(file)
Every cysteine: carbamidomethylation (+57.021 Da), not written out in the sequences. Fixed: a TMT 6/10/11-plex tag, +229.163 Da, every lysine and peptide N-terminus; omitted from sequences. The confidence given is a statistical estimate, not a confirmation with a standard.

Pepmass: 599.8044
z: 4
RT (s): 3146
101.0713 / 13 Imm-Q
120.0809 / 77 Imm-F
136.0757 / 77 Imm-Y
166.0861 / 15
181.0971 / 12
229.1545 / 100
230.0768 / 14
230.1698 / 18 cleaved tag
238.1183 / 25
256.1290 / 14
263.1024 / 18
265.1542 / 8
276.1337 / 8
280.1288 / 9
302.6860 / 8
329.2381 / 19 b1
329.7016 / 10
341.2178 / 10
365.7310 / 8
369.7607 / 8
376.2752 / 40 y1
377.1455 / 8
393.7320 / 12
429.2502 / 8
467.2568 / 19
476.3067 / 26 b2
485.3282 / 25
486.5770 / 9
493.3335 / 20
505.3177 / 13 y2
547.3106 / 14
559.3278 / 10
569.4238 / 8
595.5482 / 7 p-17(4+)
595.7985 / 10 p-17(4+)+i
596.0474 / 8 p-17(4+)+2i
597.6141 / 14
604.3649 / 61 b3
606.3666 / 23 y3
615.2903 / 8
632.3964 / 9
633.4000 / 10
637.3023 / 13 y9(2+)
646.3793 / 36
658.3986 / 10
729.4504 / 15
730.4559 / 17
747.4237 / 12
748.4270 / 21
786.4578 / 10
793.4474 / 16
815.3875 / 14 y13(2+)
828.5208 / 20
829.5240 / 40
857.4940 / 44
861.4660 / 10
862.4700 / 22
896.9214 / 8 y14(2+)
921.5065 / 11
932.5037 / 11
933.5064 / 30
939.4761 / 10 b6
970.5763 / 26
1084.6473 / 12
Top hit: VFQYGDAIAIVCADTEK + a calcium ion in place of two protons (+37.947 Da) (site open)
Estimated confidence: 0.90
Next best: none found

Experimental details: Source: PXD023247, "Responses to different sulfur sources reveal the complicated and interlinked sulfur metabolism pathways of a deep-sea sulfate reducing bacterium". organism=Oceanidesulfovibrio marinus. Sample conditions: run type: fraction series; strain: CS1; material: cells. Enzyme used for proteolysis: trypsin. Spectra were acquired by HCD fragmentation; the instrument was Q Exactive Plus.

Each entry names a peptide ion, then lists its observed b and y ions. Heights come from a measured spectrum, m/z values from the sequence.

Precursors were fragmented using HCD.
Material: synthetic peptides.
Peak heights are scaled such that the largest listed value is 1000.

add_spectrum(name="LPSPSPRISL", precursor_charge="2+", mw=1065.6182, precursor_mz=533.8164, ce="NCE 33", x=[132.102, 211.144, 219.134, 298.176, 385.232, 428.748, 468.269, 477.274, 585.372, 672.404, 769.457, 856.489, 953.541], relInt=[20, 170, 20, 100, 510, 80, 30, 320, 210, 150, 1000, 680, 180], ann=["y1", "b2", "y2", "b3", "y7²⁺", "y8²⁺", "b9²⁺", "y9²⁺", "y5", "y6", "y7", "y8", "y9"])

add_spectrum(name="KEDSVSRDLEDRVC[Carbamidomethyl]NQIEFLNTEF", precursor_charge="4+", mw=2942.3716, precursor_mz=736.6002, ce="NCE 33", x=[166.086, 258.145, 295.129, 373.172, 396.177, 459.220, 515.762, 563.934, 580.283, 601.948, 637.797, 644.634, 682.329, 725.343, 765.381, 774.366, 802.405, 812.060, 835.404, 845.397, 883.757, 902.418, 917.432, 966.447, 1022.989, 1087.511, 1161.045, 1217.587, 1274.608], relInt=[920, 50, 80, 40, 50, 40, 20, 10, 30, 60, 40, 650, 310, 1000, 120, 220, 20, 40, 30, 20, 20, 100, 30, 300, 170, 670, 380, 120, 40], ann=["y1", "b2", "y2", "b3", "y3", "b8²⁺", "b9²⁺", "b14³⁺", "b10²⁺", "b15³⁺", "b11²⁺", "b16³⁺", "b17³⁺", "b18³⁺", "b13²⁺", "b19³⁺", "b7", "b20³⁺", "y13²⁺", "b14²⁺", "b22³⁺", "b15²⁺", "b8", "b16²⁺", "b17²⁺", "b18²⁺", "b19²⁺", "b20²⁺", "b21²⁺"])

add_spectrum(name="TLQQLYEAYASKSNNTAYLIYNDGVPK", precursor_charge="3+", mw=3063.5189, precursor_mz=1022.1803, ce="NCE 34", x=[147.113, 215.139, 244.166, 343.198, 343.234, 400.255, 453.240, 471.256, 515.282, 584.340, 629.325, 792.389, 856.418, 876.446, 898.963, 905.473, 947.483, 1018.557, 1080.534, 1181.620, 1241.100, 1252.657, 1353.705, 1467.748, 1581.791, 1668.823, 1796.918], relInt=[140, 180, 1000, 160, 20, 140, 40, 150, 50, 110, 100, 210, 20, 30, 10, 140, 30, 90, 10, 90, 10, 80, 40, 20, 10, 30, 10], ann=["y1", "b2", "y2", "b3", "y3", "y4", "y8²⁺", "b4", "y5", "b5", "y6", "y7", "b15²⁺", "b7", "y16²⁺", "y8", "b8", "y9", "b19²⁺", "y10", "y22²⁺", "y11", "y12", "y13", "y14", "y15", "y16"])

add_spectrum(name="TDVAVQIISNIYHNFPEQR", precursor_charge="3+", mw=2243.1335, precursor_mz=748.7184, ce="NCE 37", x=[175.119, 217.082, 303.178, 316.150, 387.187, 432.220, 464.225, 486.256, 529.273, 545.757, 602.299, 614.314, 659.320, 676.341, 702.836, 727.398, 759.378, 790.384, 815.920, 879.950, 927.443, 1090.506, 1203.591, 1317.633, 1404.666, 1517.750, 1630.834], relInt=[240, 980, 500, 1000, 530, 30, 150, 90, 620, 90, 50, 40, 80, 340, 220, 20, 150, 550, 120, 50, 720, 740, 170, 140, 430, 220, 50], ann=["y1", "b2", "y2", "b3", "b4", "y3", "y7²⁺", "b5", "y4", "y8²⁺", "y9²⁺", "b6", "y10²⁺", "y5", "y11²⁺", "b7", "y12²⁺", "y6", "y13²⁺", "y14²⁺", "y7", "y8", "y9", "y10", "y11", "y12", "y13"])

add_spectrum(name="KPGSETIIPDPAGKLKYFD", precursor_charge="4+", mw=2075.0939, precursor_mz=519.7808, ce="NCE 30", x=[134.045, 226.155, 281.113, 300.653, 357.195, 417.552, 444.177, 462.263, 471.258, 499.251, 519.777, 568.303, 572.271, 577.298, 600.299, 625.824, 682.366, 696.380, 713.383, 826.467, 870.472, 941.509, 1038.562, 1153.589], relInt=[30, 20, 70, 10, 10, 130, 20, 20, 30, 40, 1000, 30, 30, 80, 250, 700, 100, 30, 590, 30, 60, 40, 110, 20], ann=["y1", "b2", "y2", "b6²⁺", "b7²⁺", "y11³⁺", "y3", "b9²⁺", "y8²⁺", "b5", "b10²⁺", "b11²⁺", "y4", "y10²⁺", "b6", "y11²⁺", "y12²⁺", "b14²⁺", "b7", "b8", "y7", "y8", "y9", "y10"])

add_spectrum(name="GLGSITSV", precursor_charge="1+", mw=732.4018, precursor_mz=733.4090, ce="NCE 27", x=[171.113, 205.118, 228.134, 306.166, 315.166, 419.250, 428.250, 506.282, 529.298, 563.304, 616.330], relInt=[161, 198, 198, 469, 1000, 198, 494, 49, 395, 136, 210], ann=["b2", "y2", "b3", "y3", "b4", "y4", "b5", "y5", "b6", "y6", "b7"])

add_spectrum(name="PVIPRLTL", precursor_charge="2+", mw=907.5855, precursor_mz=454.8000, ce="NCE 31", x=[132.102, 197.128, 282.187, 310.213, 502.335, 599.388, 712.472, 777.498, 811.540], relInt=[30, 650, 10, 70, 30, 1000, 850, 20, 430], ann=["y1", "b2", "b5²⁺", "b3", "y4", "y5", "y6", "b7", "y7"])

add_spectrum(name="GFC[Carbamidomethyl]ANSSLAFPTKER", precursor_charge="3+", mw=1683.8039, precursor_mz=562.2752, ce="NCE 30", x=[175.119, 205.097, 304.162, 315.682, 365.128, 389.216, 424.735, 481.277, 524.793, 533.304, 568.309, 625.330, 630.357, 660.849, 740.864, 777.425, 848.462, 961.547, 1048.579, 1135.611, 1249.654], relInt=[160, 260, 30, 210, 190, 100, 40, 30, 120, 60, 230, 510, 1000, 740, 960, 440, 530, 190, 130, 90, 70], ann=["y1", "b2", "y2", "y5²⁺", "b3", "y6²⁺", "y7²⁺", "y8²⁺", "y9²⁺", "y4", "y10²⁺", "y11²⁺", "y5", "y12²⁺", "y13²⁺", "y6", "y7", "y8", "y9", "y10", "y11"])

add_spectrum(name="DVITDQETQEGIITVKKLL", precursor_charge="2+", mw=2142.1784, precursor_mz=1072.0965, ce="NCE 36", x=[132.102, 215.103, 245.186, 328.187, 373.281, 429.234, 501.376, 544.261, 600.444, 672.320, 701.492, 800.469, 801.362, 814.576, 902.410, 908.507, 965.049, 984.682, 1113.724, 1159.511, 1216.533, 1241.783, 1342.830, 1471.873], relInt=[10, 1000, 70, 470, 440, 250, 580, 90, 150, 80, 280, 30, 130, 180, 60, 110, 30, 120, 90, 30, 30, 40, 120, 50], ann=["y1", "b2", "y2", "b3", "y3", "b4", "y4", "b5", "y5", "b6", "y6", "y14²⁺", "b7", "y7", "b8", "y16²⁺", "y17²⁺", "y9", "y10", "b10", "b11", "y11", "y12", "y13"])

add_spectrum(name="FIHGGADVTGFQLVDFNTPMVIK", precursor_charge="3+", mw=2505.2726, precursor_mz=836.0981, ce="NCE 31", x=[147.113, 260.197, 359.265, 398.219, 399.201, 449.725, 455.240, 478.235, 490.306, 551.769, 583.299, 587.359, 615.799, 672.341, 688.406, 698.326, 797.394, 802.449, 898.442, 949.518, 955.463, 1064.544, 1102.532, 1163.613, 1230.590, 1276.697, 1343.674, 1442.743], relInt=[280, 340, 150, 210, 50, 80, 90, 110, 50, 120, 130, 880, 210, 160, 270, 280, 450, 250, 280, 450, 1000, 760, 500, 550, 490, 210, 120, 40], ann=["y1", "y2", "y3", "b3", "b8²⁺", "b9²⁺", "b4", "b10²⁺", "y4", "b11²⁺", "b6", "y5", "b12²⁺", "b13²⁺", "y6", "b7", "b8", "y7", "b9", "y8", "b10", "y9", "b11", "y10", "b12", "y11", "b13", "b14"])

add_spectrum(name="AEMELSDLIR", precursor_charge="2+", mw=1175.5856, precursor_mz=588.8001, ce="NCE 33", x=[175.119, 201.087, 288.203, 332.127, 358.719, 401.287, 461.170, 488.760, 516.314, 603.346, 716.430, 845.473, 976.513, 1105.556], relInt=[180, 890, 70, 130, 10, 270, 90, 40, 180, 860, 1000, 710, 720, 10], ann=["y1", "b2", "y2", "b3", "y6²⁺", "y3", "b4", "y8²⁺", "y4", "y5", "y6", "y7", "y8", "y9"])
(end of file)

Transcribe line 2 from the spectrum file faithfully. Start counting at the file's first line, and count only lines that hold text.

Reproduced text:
Pepmass: 599.8044